I’ve used salt my whole life. In many ways, I just take it for granted, but I began to wonder what is kitchen salt, what are all the different uses of salt, and the differences between sea salt, iodized salt, table salt and other types of salt.
I began to research it and here’s what I learned:
Kitchen salt is just iodized or table salt. They, along with sea salt & Kosher salt are widely used across the globe. They can be used in everything from cooking, to curing, brining, and bathing. Sea salts are created by the evaporation of seawater, Himalayan Pink Sea salt is one of the better-known varieties.
But that only just scratches the surface of all there is to know about salt, including some really surprising facts about pink Himalayan sea salt, so let’s keep reading!
Like salt, no self-respecting chef’s kitchen is without a great chef’s knife.
So if you enjoy this ultimate guide to salt, and want to make sure all aspects of your kitchen are covered, you won’t want to miss our ultimate guide to chef’s knives.
We go into different types, how to sharpen them and what makes 1 under $40 and some cost hundreds.
We also explain which types of chef knives you don’t really need to waste your money on. So just click the link to read it on our site.
What are the main uses of salt?
Salt plays a key role in healing and detoxifying the body, preserving foods, but more notably, it is used in enhancing and developing flavors in food.
It became a staple in trades amongst the Egyptians dating back as far as 6065 BC.
Some of the top uses of salt include:
- Salt Water Cleanse – to assist in clearing out the colon prior to juice cleanses or the legendary Master Cleanse used by celebrities such as; Beyoncé and Demi Moore.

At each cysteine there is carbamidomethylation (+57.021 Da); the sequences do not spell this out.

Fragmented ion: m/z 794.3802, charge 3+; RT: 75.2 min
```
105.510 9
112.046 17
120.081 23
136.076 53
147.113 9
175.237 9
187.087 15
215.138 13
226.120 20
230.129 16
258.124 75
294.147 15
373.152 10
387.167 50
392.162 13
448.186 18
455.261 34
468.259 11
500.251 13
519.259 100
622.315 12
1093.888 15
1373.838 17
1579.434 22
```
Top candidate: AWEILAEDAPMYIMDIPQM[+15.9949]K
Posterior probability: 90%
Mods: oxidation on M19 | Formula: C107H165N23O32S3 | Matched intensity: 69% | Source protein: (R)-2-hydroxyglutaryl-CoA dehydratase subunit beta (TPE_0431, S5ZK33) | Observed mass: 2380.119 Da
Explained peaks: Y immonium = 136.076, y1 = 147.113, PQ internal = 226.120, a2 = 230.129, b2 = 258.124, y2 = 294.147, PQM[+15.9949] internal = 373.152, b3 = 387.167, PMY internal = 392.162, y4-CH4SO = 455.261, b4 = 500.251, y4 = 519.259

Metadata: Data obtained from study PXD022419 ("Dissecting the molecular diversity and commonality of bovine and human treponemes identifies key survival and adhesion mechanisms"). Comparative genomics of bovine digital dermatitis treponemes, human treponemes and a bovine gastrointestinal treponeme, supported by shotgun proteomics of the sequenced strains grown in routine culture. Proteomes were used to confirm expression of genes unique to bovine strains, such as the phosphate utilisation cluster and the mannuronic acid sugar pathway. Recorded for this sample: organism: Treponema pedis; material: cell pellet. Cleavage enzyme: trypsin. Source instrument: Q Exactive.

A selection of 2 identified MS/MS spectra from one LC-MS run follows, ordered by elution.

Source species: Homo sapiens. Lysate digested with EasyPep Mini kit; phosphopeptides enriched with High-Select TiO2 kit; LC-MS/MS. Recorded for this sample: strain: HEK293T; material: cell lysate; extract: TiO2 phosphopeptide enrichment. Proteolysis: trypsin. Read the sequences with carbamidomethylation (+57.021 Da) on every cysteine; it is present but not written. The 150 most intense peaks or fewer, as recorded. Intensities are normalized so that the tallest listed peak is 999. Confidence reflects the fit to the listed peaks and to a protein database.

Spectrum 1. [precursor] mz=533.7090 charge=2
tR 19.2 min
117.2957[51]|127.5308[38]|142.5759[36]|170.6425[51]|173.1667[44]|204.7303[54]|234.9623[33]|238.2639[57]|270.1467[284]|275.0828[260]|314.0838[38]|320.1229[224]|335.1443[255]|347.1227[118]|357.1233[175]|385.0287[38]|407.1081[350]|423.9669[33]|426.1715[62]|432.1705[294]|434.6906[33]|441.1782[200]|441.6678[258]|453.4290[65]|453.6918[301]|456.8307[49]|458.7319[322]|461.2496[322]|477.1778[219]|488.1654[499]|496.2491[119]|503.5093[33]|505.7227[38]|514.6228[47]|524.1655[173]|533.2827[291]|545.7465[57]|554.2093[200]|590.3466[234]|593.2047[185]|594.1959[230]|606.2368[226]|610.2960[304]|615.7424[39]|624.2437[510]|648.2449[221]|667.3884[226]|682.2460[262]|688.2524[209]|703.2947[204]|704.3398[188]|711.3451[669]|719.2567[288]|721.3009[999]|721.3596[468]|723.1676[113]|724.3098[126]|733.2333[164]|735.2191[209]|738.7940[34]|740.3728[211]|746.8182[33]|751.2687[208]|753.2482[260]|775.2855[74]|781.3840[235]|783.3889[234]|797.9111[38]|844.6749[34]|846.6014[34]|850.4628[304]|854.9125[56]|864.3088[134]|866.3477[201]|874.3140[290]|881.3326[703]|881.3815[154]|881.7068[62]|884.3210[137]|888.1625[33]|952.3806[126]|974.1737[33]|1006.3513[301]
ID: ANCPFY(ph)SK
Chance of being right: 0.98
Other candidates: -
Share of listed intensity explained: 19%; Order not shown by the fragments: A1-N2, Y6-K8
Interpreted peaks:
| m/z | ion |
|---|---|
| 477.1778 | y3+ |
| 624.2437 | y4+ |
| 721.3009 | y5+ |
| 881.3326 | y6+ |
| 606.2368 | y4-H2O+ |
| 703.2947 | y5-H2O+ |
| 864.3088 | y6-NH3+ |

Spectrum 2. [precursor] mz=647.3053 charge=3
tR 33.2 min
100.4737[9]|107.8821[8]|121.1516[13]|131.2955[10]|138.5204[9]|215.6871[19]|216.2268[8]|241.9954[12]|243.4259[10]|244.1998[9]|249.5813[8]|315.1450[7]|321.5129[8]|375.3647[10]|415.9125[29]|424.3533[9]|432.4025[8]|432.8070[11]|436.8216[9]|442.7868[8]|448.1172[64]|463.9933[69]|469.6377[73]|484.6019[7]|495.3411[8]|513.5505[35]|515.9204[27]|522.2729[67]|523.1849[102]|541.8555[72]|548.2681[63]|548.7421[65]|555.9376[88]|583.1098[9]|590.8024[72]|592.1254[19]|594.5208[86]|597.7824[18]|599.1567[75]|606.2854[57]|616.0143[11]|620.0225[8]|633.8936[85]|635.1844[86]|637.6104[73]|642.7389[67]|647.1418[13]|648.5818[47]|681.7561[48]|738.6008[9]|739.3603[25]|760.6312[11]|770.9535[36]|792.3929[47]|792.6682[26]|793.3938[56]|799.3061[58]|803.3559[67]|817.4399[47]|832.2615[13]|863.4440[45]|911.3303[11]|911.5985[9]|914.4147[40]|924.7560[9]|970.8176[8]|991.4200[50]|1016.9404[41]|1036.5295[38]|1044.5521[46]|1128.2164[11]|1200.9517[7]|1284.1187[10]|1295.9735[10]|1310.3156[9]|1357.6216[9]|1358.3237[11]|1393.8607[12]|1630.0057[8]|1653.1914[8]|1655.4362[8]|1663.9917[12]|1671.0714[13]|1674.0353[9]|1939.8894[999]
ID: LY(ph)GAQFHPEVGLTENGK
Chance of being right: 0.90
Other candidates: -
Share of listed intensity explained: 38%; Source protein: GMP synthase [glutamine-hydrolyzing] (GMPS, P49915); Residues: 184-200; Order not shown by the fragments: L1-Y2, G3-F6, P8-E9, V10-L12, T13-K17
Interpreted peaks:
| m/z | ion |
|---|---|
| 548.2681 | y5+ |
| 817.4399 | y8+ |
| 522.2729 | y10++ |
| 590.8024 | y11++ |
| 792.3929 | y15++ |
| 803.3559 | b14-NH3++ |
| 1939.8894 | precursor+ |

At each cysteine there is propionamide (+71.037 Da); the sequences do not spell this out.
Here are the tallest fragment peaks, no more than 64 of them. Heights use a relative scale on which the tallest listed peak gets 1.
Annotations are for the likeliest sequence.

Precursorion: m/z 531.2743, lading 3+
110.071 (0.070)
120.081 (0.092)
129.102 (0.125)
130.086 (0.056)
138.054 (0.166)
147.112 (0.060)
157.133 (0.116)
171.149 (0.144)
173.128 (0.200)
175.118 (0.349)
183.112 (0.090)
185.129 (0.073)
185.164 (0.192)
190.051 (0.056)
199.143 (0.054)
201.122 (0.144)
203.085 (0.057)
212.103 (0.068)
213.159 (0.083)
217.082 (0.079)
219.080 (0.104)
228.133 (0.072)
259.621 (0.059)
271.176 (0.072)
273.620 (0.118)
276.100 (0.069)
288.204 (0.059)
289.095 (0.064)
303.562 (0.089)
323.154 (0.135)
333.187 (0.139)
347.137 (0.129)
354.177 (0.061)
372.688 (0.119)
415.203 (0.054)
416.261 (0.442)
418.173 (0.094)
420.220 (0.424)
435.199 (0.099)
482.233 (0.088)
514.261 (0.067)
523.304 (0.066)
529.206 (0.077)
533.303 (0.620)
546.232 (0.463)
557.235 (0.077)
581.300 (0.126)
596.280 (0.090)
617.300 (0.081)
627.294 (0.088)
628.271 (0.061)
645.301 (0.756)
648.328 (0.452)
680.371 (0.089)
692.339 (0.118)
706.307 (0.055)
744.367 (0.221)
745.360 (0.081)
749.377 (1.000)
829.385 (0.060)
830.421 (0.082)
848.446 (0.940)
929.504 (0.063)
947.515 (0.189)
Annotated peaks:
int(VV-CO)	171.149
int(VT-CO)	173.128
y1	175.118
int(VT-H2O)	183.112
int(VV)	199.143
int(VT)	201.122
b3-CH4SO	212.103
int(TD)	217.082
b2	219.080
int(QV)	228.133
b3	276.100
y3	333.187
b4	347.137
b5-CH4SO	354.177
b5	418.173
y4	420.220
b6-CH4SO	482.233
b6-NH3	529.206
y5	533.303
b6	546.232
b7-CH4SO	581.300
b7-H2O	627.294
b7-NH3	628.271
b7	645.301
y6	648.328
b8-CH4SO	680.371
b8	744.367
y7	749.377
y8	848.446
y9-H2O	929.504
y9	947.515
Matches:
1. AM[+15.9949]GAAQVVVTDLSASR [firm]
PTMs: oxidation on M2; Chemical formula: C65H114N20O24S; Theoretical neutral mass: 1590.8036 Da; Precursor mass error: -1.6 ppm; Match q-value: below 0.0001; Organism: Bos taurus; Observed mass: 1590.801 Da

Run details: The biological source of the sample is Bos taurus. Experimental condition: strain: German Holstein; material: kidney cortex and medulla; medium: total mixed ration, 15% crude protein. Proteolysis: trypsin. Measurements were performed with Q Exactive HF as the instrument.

- Epsom Salt Baths – My dear friend Jennifer, a licensed esthetician, recommends weekly baths in Epsom salt which have been noted in helping with magnesium levels, which is a mineral that helps promote calming effects throughout the body, treats constipation and relieves muscles aches and cramps.
- Salt Curing – Growing up in East Tennessee it wasn’t uncommon for the women in the family to spend their summers and autumns preserving the produce from the gardens. Canning has been a practice used for many generations, especially in lower-income areas, where access to supermarkets or monetary means of having fresh produce isn’t a viable option. When preserving foods salts key role is to prevent bacteria, fungus, and pathogenic organisms from infecting the foods you are drying or preserving.
- Brining Meats and Fish – You can use salting (brining) on meats to preserve and flavor your favorite proteins like corned beef or fish. Salt is also important to the success of preserving your own pickles, tomatoes, and other vegetables. Often this salt is called Pickling salt or Canning salt.